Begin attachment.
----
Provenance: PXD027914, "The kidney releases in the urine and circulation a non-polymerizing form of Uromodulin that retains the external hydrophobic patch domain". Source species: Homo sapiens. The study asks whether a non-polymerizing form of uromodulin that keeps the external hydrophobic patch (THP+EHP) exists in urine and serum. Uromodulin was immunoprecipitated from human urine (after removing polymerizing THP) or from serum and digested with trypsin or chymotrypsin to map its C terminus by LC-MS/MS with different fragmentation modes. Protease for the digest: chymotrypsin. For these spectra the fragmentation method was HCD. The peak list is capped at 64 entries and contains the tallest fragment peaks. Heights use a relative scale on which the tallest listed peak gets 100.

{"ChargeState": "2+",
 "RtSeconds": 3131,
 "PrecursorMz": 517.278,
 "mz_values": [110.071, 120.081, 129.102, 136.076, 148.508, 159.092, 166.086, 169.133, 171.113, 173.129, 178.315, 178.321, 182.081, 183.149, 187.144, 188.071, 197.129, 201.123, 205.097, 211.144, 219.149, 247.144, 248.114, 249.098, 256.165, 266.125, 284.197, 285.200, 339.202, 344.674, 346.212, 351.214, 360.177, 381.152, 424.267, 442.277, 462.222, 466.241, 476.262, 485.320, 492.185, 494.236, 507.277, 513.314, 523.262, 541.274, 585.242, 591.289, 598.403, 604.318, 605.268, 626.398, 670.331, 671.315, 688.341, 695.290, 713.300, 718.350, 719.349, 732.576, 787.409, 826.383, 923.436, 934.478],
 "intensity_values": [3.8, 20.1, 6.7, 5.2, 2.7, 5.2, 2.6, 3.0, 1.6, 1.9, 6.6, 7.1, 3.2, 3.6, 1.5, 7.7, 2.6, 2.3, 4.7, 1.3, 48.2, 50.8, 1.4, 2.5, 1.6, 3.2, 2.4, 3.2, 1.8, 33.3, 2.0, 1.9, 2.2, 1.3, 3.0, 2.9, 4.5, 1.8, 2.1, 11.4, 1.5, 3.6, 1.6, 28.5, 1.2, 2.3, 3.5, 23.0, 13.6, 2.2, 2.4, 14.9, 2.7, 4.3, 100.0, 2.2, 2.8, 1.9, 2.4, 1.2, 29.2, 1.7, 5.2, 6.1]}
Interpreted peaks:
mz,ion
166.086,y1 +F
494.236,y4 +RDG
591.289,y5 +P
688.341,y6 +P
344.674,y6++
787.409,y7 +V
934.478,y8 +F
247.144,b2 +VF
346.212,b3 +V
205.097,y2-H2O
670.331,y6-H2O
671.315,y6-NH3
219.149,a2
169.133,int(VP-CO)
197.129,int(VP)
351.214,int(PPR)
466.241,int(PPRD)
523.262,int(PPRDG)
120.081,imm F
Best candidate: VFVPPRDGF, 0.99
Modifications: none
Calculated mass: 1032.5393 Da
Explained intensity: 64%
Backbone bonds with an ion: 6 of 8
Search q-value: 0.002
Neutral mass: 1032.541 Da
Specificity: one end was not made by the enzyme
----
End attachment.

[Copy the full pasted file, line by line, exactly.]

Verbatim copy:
Provenance: PXD027914, "The kidney releases in the urine and circulation a non-polymerizing form of Uromodulin that retains the external hydrophobic patch domain". Source species: Homo sapiens. The study asks whether a non-polymerizing form of uromodulin that keeps the external hydrophobic patch (THP+EHP) exists in urine and serum. Uromodulin was immunoprecipitated from human urine (after removing polymerizing THP) or from serum and digested with trypsin or chymotrypsin to map its C terminus by LC-MS/MS with different fragmentation modes. Protease for the digest: chymotrypsin. For these spectra the fragmentation method was HCD. The peak list is capped at 64 entries and contains the tallest fragment peaks. Heights use a relative scale on which the tallest listed peak gets 100.

{"ChargeState": "2+",
 "RtSeconds": 3131,
 "PrecursorMz": 517.278,
 "mz_values": [110.071, 120.081, 129.102, 136.076, 148.508, 159.092, 166.086, 169.133, 171.113, 173.129, 178.315, 178.321, 182.081, 183.149, 187.144, 188.071, 197.129, 201.123, 205.097, 211.144, 219.149, 247.144, 248.114, 249.098, 256.165, 266.125, 284.197, 285.200, 339.202, 344.674, 346.212, 351.214, 360.177, 381.152, 424.267, 442.277, 462.222, 466.241, 476.262, 485.320, 492.185, 494.236, 507.277, 513.314, 523.262, 541.274, 585.242, 591.289, 598.403, 604.318, 605.268, 626.398, 670.331, 671.315, 688.341, 695.290, 713.300, 718.350, 719.349, 732.576, 787.409, 826.383, 923.436, 934.478],
 "intensity_values": [3.8, 20.1, 6.7, 5.2, 2.7, 5.2, 2.6, 3.0, 1.6, 1.9, 6.6, 7.1, 3.2, 3.6, 1.5, 7.7, 2.6, 2.3, 4.7, 1.3, 48.2, 50.8, 1.4, 2.5, 1.6, 3.2, 2.4, 3.2, 1.8, 33.3, 2.0, 1.9, 2.2, 1.3, 3.0, 2.9, 4.5, 1.8, 2.1, 11.4, 1.5, 3.6, 1.6, 28.5, 1.2, 2.3, 3.5, 23.0, 13.6, 2.2, 2.4, 14.9, 2.7, 4.3, 100.0, 2.2, 2.8, 1.9, 2.4, 1.2, 29.2, 1.7, 5.2, 6.1]}
Interpreted peaks:
mz,ion
166.086,y1 +F
494.236,y4 +RDG
591.289,y5 +P
688.341,y6 +P
344.674,y6++
787.409,y7 +V
934.478,y8 +F
247.144,b2 +VF
346.212,b3 +V
205.097,y2-H2O
670.331,y6-H2O
671.315,y6-NH3
219.149,a2
169.133,int(VP-CO)
197.129,int(VP)
351.214,int(PPR)
466.241,int(PPRD)
523.262,int(PPRDG)
120.081,imm F
Best candidate: VFVPPRDGF, 0.99
Modifications: none
Calculated mass: 1032.5393 Da
Explained intensity: 64%
Backbone bonds with an ion: 6 of 8
Search q-value: 0.002
Neutral mass: 1032.541 Da
Specificity: one end was not made by the enzyme